As a result, Manga Jiman means a bit more to me than simply drawing the best manga for a competition; it was the annual calling for me to review myself and my values, and to capture the essence of it in my element: manga. Over the six years I’ve learned a lot, and topped off with my previous wins, arriving first place in the last competition definitely felt earned, and I hope I can keep pushing this momentum through to future projects!

Where did you get your idea for your winning story, ‘Oh Crumbs!’?

Oh Crumbs!’ was based on an assignment in my first year of studying Games Design at university. It was a short game, with a narrative that ran along a similar trail to ‘Oh Crumbs!’, starring the chromatically-impaired chameleon, Crumbs, and his guardian, Zippy Jess. The player’s goal was to collect colourful sweets so that Crumbs could regain his rainbow complexion and return to normality.

Katja's university project which became the inspiration for her winning entry
It was my first attempt at designing a game, and as such many basic misunderstandings plagued the project, along with unimaginative gameplay, confused level designs and a fixation on gratuitous candy-themed monsters that Crumbs would have to battle his way through in order to claim dominance over a jar of bonbons.

The concept was rather scattered but I was very fond of it all, and although I didn’t return to the project after finishing it, the experience taught me a lot about what to do in future projects and what to never do ever, ever, ever again. Indeed, that game taught me the power of themes, of consistency, of messages and what a story alone can do. It was far from a perfect project, and it was from the imperfections that I learned how to reach the best results in my later creations.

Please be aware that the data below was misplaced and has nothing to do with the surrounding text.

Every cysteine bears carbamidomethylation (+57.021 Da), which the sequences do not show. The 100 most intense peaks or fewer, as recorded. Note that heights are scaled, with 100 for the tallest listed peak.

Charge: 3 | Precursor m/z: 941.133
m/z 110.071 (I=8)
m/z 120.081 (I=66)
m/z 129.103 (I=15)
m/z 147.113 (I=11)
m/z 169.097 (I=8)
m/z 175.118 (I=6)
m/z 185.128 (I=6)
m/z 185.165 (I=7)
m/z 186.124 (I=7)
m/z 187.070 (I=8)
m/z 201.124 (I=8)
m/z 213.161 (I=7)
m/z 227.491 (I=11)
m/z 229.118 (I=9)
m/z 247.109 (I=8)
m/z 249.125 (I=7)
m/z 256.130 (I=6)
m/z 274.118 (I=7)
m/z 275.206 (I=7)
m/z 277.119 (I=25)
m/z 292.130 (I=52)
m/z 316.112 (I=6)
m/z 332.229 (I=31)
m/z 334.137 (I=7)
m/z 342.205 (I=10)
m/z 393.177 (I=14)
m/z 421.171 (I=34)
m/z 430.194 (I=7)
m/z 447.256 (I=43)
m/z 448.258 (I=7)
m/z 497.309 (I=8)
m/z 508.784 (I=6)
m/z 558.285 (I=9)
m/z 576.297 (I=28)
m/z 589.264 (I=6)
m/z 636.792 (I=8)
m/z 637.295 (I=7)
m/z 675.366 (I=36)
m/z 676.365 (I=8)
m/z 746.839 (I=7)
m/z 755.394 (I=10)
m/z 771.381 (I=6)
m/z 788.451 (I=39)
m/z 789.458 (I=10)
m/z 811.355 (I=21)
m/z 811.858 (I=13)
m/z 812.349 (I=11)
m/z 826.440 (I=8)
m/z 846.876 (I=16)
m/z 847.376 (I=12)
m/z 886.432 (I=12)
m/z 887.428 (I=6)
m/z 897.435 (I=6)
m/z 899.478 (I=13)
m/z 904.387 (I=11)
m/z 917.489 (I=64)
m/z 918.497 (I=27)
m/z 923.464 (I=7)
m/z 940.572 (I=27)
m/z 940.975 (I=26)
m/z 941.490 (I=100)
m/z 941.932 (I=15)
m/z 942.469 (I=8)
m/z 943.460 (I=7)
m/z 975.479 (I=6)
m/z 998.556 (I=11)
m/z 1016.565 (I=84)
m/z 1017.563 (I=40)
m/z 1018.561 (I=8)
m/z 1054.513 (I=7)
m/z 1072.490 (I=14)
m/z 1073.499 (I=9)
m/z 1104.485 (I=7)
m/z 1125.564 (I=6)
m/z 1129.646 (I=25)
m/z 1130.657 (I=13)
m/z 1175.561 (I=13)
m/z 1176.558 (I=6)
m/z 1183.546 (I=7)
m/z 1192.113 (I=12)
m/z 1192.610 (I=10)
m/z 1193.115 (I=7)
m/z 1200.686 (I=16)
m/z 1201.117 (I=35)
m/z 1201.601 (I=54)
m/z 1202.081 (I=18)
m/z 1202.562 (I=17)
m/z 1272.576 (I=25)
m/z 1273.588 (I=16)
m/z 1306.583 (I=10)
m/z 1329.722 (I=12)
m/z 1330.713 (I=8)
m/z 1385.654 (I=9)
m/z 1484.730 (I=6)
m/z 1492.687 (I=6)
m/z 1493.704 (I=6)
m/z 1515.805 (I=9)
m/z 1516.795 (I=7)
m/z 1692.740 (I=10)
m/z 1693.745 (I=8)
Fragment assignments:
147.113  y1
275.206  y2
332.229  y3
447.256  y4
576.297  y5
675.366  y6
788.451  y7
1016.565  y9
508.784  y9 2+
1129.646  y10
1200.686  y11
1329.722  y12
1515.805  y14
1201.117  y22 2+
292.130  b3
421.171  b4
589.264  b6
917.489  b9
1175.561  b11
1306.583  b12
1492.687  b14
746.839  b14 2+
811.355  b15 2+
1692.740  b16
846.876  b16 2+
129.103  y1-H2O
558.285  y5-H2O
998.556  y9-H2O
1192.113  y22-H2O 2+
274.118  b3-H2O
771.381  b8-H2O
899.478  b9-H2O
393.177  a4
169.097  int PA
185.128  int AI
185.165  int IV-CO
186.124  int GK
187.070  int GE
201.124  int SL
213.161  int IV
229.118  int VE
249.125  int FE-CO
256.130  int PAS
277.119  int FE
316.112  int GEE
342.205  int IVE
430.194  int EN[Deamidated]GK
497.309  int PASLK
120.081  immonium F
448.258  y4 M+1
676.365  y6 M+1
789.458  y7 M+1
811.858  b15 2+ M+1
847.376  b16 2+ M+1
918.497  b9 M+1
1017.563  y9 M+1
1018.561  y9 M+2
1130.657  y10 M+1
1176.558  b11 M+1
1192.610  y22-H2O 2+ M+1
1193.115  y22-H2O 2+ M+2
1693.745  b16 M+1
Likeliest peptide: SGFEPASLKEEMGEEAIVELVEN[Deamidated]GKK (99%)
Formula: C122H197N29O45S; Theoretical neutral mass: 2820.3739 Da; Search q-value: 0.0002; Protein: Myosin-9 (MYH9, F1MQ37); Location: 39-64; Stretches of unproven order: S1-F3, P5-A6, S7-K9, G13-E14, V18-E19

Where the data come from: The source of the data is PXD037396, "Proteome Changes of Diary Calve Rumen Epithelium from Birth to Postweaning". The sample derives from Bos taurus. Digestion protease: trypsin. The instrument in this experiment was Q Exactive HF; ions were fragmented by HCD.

The Manga Jiman theme for 2013, ‘Voyages of Discovery’, made me think back to little Crumbs, and I decided to use that opportunity to revisit the game and see how it would fare as a comic. I was interested to see how much I could polish the design by applying everything I had learned since its conception. I think it went pretty well.
In what now has become a tradition, the winner of the previous year’s competition produces artwork for the promotional leaflets. Can you tell us about your design for this leaflet?